But to avoid danger, you must first know something about it. You have to recognize it. After all, the more you know about something, the better you can predict it. And the better you can predict it, the better you can deal with the consequences if it does occur.
"This is where curiosity steps in. I don't want to be in a car wreck myself to find out how bad a car wreck is. I also don't want someone else to be in a car wreck. But if they are, I do want to know how bad it is. This could inform my current decisions and behavior," Scrivner says.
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For example, if the car wreck is particularly gruesome, it might cause a person to slow down or be extra cautious the rest of the day, which will decrease the chances of the same unfortunate event happening to them. (If it's just a fender bender, it may not affect their driving behavior very much.)
Found In Random Estate Sale Box - Pile Of Notepads Full Front And Back Of Obsessive Notes On The Next Door Neighbors Every Move. Meticulous Detail. Several Times A Day For Years
Found In Downtown Fresno, Ca. Someone Covered A Geo Metro With Pennies. Possibly Doubled The Value Of The Car
"The consequences of threats have left their mark on our psychology and influence our behavior in response to 'morbid' situations," Scrivner says. "This has resulted in most of us having some morbid curiosity, and some of us having a lot of it."
This psychological tendency has also played out in large-scale human behavior numerous times. Whether we're talking about the Roman gladiatorial games or the presence of death in rituals and religion. The spectacle of public executions. Or the massive fan base surrounding the true crime and horror genres. Coloring each of these phenomena, according to Scrivner, is a tendency for humans to be morbidly curious.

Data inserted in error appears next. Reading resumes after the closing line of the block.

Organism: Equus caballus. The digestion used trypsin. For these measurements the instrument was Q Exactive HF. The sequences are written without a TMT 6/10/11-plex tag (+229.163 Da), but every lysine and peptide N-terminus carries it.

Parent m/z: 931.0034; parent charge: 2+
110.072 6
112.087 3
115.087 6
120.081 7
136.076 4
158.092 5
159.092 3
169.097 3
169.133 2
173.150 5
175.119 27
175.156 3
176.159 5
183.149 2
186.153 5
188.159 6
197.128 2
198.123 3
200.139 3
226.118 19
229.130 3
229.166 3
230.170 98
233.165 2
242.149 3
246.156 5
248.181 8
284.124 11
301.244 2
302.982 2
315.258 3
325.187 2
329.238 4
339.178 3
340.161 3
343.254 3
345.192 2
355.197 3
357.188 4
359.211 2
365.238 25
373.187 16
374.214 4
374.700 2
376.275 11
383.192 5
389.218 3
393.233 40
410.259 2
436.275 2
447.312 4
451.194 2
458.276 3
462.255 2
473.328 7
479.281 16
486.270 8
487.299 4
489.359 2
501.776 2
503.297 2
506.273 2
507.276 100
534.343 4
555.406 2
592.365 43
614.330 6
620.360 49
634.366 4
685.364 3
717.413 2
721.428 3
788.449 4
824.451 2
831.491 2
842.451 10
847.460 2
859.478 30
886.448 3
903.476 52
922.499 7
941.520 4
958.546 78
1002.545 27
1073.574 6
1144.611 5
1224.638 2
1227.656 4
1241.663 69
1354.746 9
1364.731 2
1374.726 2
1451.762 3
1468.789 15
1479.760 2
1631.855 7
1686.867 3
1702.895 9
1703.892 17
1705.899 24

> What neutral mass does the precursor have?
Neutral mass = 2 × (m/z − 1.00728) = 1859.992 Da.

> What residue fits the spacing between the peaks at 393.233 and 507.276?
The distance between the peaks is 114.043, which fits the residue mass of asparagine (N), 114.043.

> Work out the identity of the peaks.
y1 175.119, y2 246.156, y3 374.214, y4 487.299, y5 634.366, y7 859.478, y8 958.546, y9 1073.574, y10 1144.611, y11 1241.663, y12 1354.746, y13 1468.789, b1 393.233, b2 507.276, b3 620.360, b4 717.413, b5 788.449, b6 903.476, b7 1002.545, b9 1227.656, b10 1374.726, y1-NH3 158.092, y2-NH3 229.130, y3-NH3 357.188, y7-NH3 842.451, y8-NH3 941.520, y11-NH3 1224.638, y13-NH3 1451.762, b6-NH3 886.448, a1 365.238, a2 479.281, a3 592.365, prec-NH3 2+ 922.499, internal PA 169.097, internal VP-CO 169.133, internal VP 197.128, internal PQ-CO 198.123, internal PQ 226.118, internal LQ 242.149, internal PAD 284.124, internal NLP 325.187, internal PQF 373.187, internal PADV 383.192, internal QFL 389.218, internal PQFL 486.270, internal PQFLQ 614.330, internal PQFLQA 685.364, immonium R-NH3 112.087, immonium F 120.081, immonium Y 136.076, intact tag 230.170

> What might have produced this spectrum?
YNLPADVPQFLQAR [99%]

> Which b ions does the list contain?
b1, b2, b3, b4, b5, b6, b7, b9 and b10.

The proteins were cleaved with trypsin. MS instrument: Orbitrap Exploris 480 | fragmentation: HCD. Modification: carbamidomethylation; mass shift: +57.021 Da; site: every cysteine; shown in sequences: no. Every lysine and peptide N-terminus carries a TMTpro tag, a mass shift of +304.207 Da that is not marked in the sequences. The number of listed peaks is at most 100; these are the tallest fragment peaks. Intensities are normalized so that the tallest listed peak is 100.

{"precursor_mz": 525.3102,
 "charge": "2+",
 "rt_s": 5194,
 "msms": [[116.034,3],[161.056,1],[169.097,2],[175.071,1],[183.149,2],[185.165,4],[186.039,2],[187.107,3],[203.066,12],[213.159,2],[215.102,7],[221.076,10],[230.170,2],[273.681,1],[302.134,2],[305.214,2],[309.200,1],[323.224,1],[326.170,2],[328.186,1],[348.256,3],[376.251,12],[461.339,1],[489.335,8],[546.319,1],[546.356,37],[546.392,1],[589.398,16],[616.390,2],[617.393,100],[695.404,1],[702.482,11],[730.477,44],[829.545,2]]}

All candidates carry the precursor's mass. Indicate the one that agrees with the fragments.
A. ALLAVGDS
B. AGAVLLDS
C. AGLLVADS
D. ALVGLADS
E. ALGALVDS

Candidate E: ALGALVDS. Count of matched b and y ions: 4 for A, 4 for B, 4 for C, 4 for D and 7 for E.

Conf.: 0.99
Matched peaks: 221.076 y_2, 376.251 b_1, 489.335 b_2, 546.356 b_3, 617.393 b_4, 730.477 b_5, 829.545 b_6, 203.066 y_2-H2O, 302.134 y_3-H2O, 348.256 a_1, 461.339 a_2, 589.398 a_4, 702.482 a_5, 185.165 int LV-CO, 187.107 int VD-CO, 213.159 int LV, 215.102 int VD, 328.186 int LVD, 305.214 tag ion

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A Postman With A Baby In His Mailbag, When It Was Legal To Send Children Through The Us Postal Service, 1913
So now we know that the best way to avoid the consequences of a threat is not to simply avoid it. "Avoidance might get you away once or twice, but it's not a good way to deal with future encounters," Scrivner explains. "It's more efficient and more productive to first learn something about the threat. This way you can know how to identify, avoid, or deal with it in the future."
Someone In Oregon Caught This Ling Cod, Complete With A 'Belly Full' Of Octopus...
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A Shoebill Visiting You Literally Sounds Like A Shootout At The Arcades
Coax Cable Removed From A Man's Bladder. "It Had Become Encrusted With Phosphate And Had Coiled To The Anatomical Curves Of The Bladder." Only One Way It Got Up There
Found A Scorpion Under A Gas Hob In Our Kitchen (Photo With It Under UV Light)
Finger Turned White After Staying Out In The Cold Rowing
Just Moved Into A New Apartment And Happened Upon What I Thought Was A Piece Of Painted Over Tape Stuck To A Bookshelf. Peeled It Up To Find It Was Concealing A Mystery
Note: this post originally had 129 images. It’s been shortened to the top 40 images based on user votes.